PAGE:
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Sitting & Heart Attacks?

Unity

Living in Ikoria
Staff member
The Most Dangerous Thing You'll Do All Day

The Most Dangerous Thing You'll Do All Day

By Bill Phillips and the Editors of Men's Health
Mar 30, 2011


We stand around a lot here at Men’s Health. In fact, a few of us don’t even have office chairs. Instead, we write, edit, and answer e-mails—a lot of e-mails—while standing in front of our computers. All day long. Why?

It all started last summer, when Assistant Editor Maria Masters came across a shocking study in the Medicine & Science in Sports & Exercise (one of dozens of research journals we comb each month as we put together the magazine). Scientists at the Pennington Biomedical Research Center in Louisiana analyzed the lifestyles of more than 17,000 men and women over about 13 years, and found that people who sit for most of the day are 54 percent more likely to die of heart attacks.

That’s right—I said 54 percent!

Masters immediately called the lead researcher at Pennington, a professor named Peter Katzmarzyk. Turns out, this wasn’t the first study to link sitting and heart disease. Similar research actually dates back to 1953, when British researchers found that (sitting) bus drivers were twice as likely to die of heart attacks as (standing) trolley operators.

Here’s the most surprising part: “We see it in people who smoke and people who don’t,” Katzmarzyk told Masters. “We see it in people who are regular exercisers and those who aren’t. Sitting is an independent risk factor.”

In other words, it doesn’t matter how much you exercise or how well you eat. If you sit most of the day, your risk of leaving this world clutching your chest—whether you’re a man or women—as much as doubles.
Bonus Tip: For the latest health, fitness, and nutrition tips and advice, check out our all-new Today's News channel!
This raised a rather obvious question: Why? Truth is, the researchers aren’t sure. But Marc Hamilton, Ph.D., one of Katzmarkzyk’s colleagues, suspects it has to do with an enzyme called lipoprotein lipase (LPL), which breaks down fat in the bloodstream and turns it into energy. Hamilton found that standing rats have ten times more of the stuff coursing through their bodies than laying rats. It doesn’t matter how fit the rats are; when they leave their feet, their LPL levels plummet. Hamilton believes the same happens in humans.

Still sitting? Then you should know that your office chair also:

1. Screws up your posture. The fascia, the tissue that connects individual muscles into a full-body network, begins to set when you stay in one position for too long, says Men’s Health advisor Bill Hartman, P.T., C.S.C.S., a physical therapist in Indianapolis. If you’re hunched over a keyboard all day, this eventually becomes your normal posture.

2. Makes you fatter. This happens for two reasons. First, you burn 60 more calories an hour when standing versus sitting. But more importantly, says Hartman, when you spend too much time sitting, your largest muscle group—the glutes (a.k.a. your butt)—become lazy and quit firing. This is called gluteal amnesia. And it means you burn fewer calories.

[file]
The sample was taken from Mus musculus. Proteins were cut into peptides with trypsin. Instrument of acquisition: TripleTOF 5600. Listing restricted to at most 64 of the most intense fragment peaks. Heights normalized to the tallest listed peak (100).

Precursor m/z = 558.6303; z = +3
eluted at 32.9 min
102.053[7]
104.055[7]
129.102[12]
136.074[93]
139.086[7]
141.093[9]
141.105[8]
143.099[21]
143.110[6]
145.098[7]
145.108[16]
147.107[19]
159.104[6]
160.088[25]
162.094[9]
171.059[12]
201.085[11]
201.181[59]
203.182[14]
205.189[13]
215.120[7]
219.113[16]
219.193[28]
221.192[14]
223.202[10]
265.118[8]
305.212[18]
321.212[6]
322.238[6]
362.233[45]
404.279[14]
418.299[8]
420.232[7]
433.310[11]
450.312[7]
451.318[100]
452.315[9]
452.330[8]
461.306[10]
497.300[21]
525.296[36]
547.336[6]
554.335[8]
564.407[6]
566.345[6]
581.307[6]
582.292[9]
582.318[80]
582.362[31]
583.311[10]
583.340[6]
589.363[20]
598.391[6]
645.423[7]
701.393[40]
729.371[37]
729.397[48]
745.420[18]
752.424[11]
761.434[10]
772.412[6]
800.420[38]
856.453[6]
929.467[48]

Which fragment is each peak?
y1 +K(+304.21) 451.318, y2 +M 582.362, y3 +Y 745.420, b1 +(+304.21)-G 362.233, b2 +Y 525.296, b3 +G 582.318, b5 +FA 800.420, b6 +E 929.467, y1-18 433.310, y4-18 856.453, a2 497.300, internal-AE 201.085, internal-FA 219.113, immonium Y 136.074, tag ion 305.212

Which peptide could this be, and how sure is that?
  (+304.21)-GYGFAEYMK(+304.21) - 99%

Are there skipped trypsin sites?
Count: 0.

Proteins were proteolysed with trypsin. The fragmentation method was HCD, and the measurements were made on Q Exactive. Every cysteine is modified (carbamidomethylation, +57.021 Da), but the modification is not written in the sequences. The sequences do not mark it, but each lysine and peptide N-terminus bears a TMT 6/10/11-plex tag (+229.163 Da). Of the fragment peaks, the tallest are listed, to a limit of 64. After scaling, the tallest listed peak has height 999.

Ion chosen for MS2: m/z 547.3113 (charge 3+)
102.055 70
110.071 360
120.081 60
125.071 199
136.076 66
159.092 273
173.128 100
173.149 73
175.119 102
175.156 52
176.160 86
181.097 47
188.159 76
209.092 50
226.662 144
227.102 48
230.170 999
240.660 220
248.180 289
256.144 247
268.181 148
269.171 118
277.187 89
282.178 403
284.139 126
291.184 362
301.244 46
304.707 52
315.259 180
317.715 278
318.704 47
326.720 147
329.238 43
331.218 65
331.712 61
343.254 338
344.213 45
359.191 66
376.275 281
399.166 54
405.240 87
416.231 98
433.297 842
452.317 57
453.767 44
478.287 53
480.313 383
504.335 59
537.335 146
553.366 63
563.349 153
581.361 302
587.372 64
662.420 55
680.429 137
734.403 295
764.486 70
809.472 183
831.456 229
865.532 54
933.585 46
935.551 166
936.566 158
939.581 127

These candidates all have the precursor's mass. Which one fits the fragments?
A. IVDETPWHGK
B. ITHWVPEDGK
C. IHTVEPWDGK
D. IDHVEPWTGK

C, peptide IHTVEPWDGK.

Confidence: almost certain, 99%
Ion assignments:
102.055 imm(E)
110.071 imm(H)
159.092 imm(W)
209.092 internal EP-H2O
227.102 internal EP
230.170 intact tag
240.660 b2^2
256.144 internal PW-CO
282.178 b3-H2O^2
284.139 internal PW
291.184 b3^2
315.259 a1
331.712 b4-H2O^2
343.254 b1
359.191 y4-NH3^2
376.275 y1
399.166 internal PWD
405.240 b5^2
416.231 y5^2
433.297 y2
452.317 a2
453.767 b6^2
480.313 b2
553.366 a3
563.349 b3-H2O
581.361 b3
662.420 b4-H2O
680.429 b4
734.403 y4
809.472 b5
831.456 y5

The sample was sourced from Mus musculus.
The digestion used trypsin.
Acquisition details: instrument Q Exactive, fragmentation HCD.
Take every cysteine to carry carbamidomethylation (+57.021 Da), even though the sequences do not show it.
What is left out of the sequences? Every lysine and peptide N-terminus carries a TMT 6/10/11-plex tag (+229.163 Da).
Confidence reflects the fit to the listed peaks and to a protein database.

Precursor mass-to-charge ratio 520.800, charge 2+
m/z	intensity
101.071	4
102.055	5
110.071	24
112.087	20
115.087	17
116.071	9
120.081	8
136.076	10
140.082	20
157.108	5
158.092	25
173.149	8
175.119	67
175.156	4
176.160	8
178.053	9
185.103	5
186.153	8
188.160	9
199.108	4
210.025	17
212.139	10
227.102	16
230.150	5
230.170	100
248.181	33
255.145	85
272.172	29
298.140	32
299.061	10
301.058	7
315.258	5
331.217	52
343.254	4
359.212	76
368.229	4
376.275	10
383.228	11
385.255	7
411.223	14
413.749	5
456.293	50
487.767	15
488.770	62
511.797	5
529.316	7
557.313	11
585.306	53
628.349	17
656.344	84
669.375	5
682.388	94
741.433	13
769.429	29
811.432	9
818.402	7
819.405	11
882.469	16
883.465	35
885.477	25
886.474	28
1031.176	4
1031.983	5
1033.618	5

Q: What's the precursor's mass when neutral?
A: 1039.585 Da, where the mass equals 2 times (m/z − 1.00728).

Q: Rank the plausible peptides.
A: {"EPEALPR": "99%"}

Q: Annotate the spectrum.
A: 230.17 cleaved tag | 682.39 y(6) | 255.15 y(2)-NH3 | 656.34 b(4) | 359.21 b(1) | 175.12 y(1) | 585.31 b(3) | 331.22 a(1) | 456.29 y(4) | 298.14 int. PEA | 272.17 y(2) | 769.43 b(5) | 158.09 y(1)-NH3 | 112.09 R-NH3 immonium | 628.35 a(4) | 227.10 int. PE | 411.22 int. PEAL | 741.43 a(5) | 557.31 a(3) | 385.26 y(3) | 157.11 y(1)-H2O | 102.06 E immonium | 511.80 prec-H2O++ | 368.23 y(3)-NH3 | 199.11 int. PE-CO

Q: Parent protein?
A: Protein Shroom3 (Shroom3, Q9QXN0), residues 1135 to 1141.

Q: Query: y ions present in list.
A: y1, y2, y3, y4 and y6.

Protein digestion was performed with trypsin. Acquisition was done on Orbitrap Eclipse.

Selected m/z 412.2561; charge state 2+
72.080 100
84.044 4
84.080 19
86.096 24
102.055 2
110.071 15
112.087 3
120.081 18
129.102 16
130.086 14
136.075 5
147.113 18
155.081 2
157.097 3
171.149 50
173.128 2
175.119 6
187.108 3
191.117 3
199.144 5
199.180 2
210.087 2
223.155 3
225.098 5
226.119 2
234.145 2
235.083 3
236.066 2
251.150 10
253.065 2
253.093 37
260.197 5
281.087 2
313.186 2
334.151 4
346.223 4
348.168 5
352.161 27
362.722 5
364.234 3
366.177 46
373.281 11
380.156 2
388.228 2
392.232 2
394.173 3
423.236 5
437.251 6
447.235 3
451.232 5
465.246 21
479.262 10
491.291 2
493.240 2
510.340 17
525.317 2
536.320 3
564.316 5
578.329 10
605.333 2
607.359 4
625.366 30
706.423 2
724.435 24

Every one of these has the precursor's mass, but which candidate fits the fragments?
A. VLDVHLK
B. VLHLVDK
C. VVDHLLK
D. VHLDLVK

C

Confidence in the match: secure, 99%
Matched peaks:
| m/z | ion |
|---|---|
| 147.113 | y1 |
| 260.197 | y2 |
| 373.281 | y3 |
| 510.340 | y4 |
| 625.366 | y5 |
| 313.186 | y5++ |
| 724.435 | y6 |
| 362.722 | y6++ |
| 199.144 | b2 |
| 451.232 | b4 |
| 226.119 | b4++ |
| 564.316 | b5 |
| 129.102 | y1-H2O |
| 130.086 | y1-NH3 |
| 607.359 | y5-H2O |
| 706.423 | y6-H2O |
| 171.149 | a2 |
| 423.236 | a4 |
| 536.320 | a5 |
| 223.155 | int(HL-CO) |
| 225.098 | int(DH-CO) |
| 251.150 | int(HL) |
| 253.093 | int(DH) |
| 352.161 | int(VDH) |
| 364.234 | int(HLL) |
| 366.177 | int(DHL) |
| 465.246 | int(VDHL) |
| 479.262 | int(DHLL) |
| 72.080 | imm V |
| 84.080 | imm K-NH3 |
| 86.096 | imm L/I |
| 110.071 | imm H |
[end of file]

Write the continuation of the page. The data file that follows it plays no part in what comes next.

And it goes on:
3. Causes lower back pain. Weak glutes push your pelvis forward, putting stress on the spine, says Hartman. Here’s the other unseemly thing that happens when your pelvis tilts forward: Your belly protrudes, making you look 5 months pregnant.
Bonus Tip: For more strategies that will keep you fit and healthy for life, check out The Best Fitness Tips Ever!
So what’s a desk-bound worker to do? First, Hamilton suggests you change how you think about fitness. We have a tendency to segment our lives—work, home, and downtime. Exercise falls into the last category, something we squeeze into our busy schedules when possible. But if you stop thinking about exercise as an activity, and instead think of it as a lifestyle, it’s easier to make healthy choices throughout the day.

In other words: Stop trying to be fit, and start trying to live fit.

Second, of course, is to stand more throughout the day. These strategies will get you up on your feet more often:

Strategy #1: Take two breaks an hour. Grab a drink from the water fountain. Pop over to the cube next door to say hi. Or simply stand and stretch for a minute. A European Heart Journal study of 5,000 men and women found that the quarter who took the most breaks during the day were 1.6 inches thinner than the quarter who took the least.

Strategy #2: Stand during phone calls. It may seem like a small thing but, as Hamilton told Masters: “Small choices will help move you in the right direction. . . . It all adds up, and it all matters.”

Strategy #3: Don’t write long emails. If crafting an email will take longer than 15 minutes, go talk to the person instead. Or stand up and call them.